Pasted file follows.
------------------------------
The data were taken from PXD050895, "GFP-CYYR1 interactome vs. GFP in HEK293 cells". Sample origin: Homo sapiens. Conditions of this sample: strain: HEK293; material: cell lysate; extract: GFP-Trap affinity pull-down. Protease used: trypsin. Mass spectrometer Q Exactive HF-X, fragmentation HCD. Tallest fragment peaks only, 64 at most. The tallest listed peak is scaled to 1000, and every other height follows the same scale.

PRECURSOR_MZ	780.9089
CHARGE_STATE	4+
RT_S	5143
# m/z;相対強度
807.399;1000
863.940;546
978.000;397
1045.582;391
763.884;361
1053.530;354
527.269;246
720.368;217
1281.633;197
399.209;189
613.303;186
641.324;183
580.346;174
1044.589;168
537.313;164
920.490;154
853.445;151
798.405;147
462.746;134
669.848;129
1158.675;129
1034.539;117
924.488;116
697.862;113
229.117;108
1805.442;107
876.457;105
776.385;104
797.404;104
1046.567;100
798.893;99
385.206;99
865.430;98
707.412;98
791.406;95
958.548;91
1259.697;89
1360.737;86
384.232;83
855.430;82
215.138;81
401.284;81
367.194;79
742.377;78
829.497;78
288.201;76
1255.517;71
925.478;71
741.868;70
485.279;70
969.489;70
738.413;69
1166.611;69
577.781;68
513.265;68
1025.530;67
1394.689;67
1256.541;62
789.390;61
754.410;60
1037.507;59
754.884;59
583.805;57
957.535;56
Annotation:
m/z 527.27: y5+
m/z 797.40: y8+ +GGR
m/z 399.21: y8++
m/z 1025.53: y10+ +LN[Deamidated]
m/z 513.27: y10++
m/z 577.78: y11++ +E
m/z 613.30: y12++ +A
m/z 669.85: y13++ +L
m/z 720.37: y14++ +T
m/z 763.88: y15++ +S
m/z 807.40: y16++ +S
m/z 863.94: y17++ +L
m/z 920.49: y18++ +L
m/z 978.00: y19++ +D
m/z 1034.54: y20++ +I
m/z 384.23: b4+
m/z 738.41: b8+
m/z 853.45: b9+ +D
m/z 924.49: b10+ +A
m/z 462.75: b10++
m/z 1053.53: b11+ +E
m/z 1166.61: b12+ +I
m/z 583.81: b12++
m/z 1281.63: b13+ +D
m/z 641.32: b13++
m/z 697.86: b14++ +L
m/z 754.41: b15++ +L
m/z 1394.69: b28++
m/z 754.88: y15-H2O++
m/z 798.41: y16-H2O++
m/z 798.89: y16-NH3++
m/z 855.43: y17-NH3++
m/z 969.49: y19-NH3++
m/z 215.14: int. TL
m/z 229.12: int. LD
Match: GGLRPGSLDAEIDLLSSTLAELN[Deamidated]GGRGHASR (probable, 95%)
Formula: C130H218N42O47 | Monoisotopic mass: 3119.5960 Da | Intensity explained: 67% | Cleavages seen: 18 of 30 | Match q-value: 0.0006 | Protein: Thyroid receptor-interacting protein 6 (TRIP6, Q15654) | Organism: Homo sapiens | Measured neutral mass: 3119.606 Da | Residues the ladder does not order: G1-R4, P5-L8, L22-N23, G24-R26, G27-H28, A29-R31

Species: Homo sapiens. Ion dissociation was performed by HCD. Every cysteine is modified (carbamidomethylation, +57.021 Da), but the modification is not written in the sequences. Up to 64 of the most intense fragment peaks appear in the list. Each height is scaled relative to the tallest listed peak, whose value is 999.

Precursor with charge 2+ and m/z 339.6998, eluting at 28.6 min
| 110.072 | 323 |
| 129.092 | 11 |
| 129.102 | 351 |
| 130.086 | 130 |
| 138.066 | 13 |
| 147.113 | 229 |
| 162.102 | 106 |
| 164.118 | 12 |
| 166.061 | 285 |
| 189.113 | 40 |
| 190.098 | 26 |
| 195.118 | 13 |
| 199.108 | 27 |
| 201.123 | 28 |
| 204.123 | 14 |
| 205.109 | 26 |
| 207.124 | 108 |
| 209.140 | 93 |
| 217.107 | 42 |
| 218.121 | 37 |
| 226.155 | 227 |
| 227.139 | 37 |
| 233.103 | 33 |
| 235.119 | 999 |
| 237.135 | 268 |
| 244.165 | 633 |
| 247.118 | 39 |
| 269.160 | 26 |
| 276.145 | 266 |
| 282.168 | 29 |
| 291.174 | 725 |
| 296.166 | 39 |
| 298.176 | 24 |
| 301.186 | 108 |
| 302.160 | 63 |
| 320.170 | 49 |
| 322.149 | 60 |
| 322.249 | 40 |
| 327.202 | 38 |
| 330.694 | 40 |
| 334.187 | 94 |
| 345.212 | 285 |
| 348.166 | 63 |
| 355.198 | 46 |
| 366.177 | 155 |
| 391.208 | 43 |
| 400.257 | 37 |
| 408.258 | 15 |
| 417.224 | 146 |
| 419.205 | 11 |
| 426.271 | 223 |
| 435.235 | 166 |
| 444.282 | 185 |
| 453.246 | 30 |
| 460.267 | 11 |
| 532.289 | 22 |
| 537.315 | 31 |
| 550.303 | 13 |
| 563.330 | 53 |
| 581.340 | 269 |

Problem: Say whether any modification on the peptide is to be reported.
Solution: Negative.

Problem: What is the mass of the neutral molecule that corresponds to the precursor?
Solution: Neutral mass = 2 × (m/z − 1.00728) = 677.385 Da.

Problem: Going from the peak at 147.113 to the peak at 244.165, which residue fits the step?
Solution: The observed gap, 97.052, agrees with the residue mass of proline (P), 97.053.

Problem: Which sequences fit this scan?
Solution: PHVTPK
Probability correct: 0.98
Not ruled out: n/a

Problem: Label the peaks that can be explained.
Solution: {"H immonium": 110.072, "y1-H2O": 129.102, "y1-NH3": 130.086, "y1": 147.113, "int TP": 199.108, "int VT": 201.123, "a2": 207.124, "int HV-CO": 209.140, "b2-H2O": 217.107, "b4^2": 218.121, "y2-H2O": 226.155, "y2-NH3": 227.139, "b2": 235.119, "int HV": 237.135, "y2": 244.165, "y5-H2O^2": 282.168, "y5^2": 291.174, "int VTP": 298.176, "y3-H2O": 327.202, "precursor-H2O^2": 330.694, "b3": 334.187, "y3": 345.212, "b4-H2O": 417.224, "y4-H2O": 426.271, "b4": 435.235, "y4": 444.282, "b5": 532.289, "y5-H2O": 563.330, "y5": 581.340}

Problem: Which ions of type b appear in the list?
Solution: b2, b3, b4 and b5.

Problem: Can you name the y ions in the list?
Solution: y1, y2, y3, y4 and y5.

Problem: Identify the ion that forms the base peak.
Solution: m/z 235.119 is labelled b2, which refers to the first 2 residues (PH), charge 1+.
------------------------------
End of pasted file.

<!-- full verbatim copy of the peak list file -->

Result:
The data were taken from PXD050895, "GFP-CYYR1 interactome vs. GFP in HEK293 cells". Sample origin: Homo sapiens. Conditions of this sample: strain: HEK293; material: cell lysate; extract: GFP-Trap affinity pull-down. Protease used: trypsin. Mass spectrometer Q Exactive HF-X, fragmentation HCD. Tallest fragment peaks only, 64 at most. The tallest listed peak is scaled to 1000, and every other height follows the same scale.

PRECURSOR_MZ	780.9089
CHARGE_STATE	4+
RT_S	5143
# m/z;相対強度
807.399;1000
863.940;546
978.000;397
1045.582;391
763.884;361
1053.530;354
527.269;246
720.368;217
1281.633;197
399.209;189
613.303;186
641.324;183
580.346;174
1044.589;168
537.313;164
920.490;154
853.445;151
798.405;147
462.746;134
669.848;129
1158.675;129
1034.539;117
924.488;116
697.862;113
229.117;108
1805.442;107
876.457;105
776.385;104
797.404;104
1046.567;100
798.893;99
385.206;99
865.430;98
707.412;98
791.406;95
958.548;91
1259.697;89
1360.737;86
384.232;83
855.430;82
215.138;81
401.284;81
367.194;79
742.377;78
829.497;78
288.201;76
1255.517;71
925.478;71
741.868;70
485.279;70
969.489;70
738.413;69
1166.611;69
577.781;68
513.265;68
1025.530;67
1394.689;67
1256.541;62
789.390;61
754.410;60
1037.507;59
754.884;59
583.805;57
957.535;56
Annotation:
m/z 527.27: y5+
m/z 797.40: y8+ +GGR
m/z 399.21: y8++
m/z 1025.53: y10+ +LN[Deamidated]
m/z 513.27: y10++
m/z 577.78: y11++ +E
m/z 613.30: y12++ +A
m/z 669.85: y13++ +L
m/z 720.37: y14++ +T
m/z 763.88: y15++ +S
m/z 807.40: y16++ +S
m/z 863.94: y17++ +L
m/z 920.49: y18++ +L
m/z 978.00: y19++ +D
m/z 1034.54: y20++ +I
m/z 384.23: b4+
m/z 738.41: b8+
m/z 853.45: b9+ +D
m/z 924.49: b10+ +A
m/z 462.75: b10++
m/z 1053.53: b11+ +E
m/z 1166.61: b12+ +I
m/z 583.81: b12++
m/z 1281.63: b13+ +D
m/z 641.32: b13++
m/z 697.86: b14++ +L
m/z 754.41: b15++ +L
m/z 1394.69: b28++
m/z 754.88: y15-H2O++
m/z 798.41: y16-H2O++
m/z 798.89: y16-NH3++
m/z 855.43: y17-NH3++
m/z 969.49: y19-NH3++
m/z 215.14: int. TL
m/z 229.12: int. LD
Match: GGLRPGSLDAEIDLLSSTLAELN[Deamidated]GGRGHASR (probable, 95%)
Formula: C130H218N42O47 | Monoisotopic mass: 3119.5960 Da | Intensity explained: 67% | Cleavages seen: 18 of 30 | Match q-value: 0.0006 | Protein: Thyroid receptor-interacting protein 6 (TRIP6, Q15654) | Organism: Homo sapiens | Measured neutral mass: 3119.606 Da | Residues the ladder does not order: G1-R4, P5-L8, L22-N23, G24-R26, G27-H28, A29-R31

Species: Homo sapiens. Ion dissociation was performed by HCD. Every cysteine is modified (carbamidomethylation, +57.021 Da), but the modification is not written in the sequences. Up to 64 of the most intense fragment peaks appear in the list. Each height is scaled relative to the tallest listed peak, whose value is 999.

Precursor with charge 2+ and m/z 339.6998, eluting at 28.6 min
| 110.072 | 323 |
| 129.092 | 11 |
| 129.102 | 351 |
| 130.086 | 130 |
| 138.066 | 13 |
| 147.113 | 229 |
| 162.102 | 106 |
| 164.118 | 12 |
| 166.061 | 285 |
| 189.113 | 40 |
| 190.098 | 26 |
| 195.118 | 13 |
| 199.108 | 27 |
| 201.123 | 28 |
| 204.123 | 14 |
| 205.109 | 26 |
| 207.124 | 108 |
| 209.140 | 93 |
| 217.107 | 42 |
| 218.121 | 37 |
| 226.155 | 227 |
| 227.139 | 37 |
| 233.103 | 33 |
| 235.119 | 999 |
| 237.135 | 268 |
| 244.165 | 633 |
| 247.118 | 39 |
| 269.160 | 26 |
| 276.145 | 266 |
| 282.168 | 29 |
| 291.174 | 725 |
| 296.166 | 39 |
| 298.176 | 24 |
| 301.186 | 108 |
| 302.160 | 63 |
| 320.170 | 49 |
| 322.149 | 60 |
| 322.249 | 40 |
| 327.202 | 38 |
| 330.694 | 40 |
| 334.187 | 94 |
| 345.212 | 285 |
| 348.166 | 63 |
| 355.198 | 46 |
| 366.177 | 155 |
| 391.208 | 43 |
| 400.257 | 37 |
| 408.258 | 15 |
| 417.224 | 146 |
| 419.205 | 11 |
| 426.271 | 223 |
| 435.235 | 166 |
| 444.282 | 185 |
| 453.246 | 30 |
| 460.267 | 11 |
| 532.289 | 22 |
| 537.315 | 31 |
| 550.303 | 13 |
| 563.330 | 53 |
| 581.340 | 269 |

Problem: Say whether any modification on the peptide is to be reported.
Solution: Negative.

Problem: What is the mass of the neutral molecule that corresponds to the precursor?
Solution: Neutral mass = 2 × (m/z − 1.00728) = 677.385 Da.

Problem: Going from the peak at 147.113 to the peak at 244.165, which residue fits the step?
Solution: The observed gap, 97.052, agrees with the residue mass of proline (P), 97.053.

Problem: Which sequences fit this scan?
Solution: PHVTPK
Probability correct: 0.98
Not ruled out: n/a

Problem: Label the peaks that can be explained.
Solution: {"H immonium": 110.072, "y1-H2O": 129.102, "y1-NH3": 130.086, "y1": 147.113, "int TP": 199.108, "int VT": 201.123, "a2": 207.124, "int HV-CO": 209.140, "b2-H2O": 217.107, "b4^2": 218.121, "y2-H2O": 226.155, "y2-NH3": 227.139, "b2": 235.119, "int HV": 237.135, "y2": 244.165, "y5-H2O^2": 282.168, "y5^2": 291.174, "int VTP": 298.176, "y3-H2O": 327.202, "precursor-H2O^2": 330.694, "b3": 334.187, "y3": 345.212, "b4-H2O": 417.224, "y4-H2O": 426.271, "b4": 435.235, "y4": 444.282, "b5": 532.289, "y5-H2O": 563.330, "y5": 581.340}

Problem: Which ions of type b appear in the list?
Solution: b2, b3, b4 and b5.

Problem: Can you name the y ions in the list?
Solution: y1, y2, y3, y4 and y5.

Problem: Identify the ion that forms the base peak.
Solution: m/z 235.119 is labelled b2, which refers to the first 2 residues (PH), charge 1+.